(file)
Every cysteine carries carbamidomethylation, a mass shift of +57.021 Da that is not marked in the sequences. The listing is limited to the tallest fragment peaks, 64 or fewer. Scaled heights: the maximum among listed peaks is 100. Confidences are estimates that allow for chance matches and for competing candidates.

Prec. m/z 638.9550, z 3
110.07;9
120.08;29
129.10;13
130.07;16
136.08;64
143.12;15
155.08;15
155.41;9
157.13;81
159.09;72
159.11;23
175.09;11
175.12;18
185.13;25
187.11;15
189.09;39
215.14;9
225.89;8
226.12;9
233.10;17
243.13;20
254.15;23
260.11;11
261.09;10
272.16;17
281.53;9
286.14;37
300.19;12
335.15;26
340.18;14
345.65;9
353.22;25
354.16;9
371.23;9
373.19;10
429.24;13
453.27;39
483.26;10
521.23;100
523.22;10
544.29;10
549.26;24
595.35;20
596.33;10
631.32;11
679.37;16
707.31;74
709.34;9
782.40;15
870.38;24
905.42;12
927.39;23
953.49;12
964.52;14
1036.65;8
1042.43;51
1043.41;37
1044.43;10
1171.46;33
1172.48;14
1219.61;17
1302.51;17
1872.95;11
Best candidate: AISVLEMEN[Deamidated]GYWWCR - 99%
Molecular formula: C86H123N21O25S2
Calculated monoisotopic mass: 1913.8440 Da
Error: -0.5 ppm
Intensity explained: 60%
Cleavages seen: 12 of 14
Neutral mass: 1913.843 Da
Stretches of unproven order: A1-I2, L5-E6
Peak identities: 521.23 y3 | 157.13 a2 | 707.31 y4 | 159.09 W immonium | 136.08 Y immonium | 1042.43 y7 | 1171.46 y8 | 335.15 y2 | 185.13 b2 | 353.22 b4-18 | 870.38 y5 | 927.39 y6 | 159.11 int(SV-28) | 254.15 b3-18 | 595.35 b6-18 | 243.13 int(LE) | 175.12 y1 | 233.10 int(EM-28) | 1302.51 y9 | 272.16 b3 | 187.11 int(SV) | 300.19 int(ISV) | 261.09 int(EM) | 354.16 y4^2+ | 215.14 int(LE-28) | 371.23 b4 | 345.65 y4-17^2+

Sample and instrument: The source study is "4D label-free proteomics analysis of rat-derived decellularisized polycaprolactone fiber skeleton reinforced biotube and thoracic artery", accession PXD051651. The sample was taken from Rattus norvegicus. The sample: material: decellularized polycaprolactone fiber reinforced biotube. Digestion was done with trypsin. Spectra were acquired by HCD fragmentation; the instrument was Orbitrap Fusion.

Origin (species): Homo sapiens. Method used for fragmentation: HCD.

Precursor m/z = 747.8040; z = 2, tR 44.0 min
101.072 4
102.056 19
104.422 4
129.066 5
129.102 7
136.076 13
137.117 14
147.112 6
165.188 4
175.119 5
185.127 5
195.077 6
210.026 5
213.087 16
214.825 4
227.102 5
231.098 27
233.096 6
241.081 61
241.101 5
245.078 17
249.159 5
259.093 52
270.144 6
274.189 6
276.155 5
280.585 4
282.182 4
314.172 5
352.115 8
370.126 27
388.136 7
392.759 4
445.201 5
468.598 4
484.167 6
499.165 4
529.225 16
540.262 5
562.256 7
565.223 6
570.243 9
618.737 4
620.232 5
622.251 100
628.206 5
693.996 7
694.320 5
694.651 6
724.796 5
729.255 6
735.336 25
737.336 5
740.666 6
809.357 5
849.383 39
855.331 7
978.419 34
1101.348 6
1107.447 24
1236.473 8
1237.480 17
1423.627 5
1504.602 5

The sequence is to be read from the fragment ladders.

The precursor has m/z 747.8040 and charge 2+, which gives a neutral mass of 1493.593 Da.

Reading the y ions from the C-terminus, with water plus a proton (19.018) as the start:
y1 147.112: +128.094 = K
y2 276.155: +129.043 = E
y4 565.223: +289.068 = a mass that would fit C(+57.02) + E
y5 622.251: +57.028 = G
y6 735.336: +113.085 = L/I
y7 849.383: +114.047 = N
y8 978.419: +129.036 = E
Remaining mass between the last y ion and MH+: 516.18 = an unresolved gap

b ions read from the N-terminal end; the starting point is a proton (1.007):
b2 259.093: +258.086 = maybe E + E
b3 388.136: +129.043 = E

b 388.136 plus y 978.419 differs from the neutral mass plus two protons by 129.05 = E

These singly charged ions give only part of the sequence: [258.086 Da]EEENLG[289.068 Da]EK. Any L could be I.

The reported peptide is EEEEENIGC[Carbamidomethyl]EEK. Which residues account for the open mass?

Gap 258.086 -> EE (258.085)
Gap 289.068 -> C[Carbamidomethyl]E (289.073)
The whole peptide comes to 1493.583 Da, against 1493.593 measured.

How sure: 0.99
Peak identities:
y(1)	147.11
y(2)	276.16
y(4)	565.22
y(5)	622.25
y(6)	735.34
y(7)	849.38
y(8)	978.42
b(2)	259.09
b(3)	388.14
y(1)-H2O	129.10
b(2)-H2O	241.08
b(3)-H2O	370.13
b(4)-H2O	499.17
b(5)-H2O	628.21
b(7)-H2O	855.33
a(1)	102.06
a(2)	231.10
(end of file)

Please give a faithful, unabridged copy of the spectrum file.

Every cysteine carries carbamidomethylation, a mass shift of +57.021 Da that is not marked in the sequences. The listing is limited to the tallest fragment peaks, 64 or fewer. Scaled heights: the maximum among listed peaks is 100. Confidences are estimates that allow for chance matches and for competing candidates.

Prec. m/z 638.9550, z 3
110.07;9
120.08;29
129.10;13
130.07;16
136.08;64
143.12;15
155.08;15
155.41;9
157.13;81
159.09;72
159.11;23
175.09;11
175.12;18
185.13;25
187.11;15
189.09;39
215.14;9
225.89;8
226.12;9
233.10;17
243.13;20
254.15;23
260.11;11
261.09;10
272.16;17
281.53;9
286.14;37
300.19;12
335.15;26
340.18;14
345.65;9
353.22;25
354.16;9
371.23;9
373.19;10
429.24;13
453.27;39
483.26;10
521.23;100
523.22;10
544.29;10
549.26;24
595.35;20
596.33;10
631.32;11
679.37;16
707.31;74
709.34;9
782.40;15
870.38;24
905.42;12
927.39;23
953.49;12
964.52;14
1036.65;8
1042.43;51
1043.41;37
1044.43;10
1171.46;33
1172.48;14
1219.61;17
1302.51;17
1872.95;11
Best candidate: AISVLEMEN[Deamidated]GYWWCR - 99%
Molecular formula: C86H123N21O25S2
Calculated monoisotopic mass: 1913.8440 Da
Error: -0.5 ppm
Intensity explained: 60%
Cleavages seen: 12 of 14
Neutral mass: 1913.843 Da
Stretches of unproven order: A1-I2, L5-E6
Peak identities: 521.23 y3 | 157.13 a2 | 707.31 y4 | 159.09 W immonium | 136.08 Y immonium | 1042.43 y7 | 1171.46 y8 | 335.15 y2 | 185.13 b2 | 353.22 b4-18 | 870.38 y5 | 927.39 y6 | 159.11 int(SV-28) | 254.15 b3-18 | 595.35 b6-18 | 243.13 int(LE) | 175.12 y1 | 233.10 int(EM-28) | 1302.51 y9 | 272.16 b3 | 187.11 int(SV) | 300.19 int(ISV) | 261.09 int(EM) | 354.16 y4^2+ | 215.14 int(LE-28) | 371.23 b4 | 345.65 y4-17^2+

Sample and instrument: The source study is "4D label-free proteomics analysis of rat-derived decellularisized polycaprolactone fiber skeleton reinforced biotube and thoracic artery", accession PXD051651. The sample was taken from Rattus norvegicus. The sample: material: decellularized polycaprolactone fiber reinforced biotube. Digestion was done with trypsin. Spectra were acquired by HCD fragmentation; the instrument was Orbitrap Fusion.

Origin (species): Homo sapiens. Method used for fragmentation: HCD.

Precursor m/z = 747.8040; z = 2, tR 44.0 min
101.072 4
102.056 19
104.422 4
129.066 5
129.102 7
136.076 13
137.117 14
147.112 6
165.188 4
175.119 5
185.127 5
195.077 6
210.026 5
213.087 16
214.825 4
227.102 5
231.098 27
233.096 6
241.081 61
241.101 5
245.078 17
249.159 5
259.093 52
270.144 6
274.189 6
276.155 5
280.585 4
282.182 4
314.172 5
352.115 8
370.126 27
388.136 7
392.759 4
445.201 5
468.598 4
484.167 6
499.165 4
529.225 16
540.262 5
562.256 7
565.223 6
570.243 9
618.737 4
620.232 5
622.251 100
628.206 5
693.996 7
694.320 5
694.651 6
724.796 5
729.255 6
735.336 25
737.336 5
740.666 6
809.357 5
849.383 39
855.331 7
978.419 34
1101.348 6
1107.447 24
1236.473 8
1237.480 17
1423.627 5
1504.602 5

The sequence is to be read from the fragment ladders.

The precursor has m/z 747.8040 and charge 2+, which gives a neutral mass of 1493.593 Da.

Reading the y ions from the C-terminus, with water plus a proton (19.018) as the start:
y1 147.112: +128.094 = K
y2 276.155: +129.043 = E
y4 565.223: +289.068 = a mass that would fit C(+57.02) + E
y5 622.251: +57.028 = G
y6 735.336: +113.085 = L/I
y7 849.383: +114.047 = N
y8 978.419: +129.036 = E
Remaining mass between the last y ion and MH+: 516.18 = an unresolved gap

b ions read from the N-terminal end; the starting point is a proton (1.007):
b2 259.093: +258.086 = maybe E + E
b3 388.136: +129.043 = E

b 388.136 plus y 978.419 differs from the neutral mass plus two protons by 129.05 = E

These singly charged ions give only part of the sequence: [258.086 Da]EEENLG[289.068 Da]EK. Any L could be I.

The reported peptide is EEEEENIGC[Carbamidomethyl]EEK. Which residues account for the open mass?

Gap 258.086 -> EE (258.085)
Gap 289.068 -> C[Carbamidomethyl]E (289.073)
The whole peptide comes to 1493.583 Da, against 1493.593 measured.

How sure: 0.99
Peak identities:
y(1)	147.11
y(2)	276.16
y(4)	565.22
y(5)	622.25
y(6)	735.34
y(7)	849.38
y(8)	978.42
b(2)	259.09
b(3)	388.14
y(1)-H2O	129.10
b(2)-H2O	241.08
b(3)-H2O	370.13
b(4)-H2O	499.17
b(5)-H2O	628.21
b(7)-H2O	855.33
a(1)	102.06
a(2)	231.10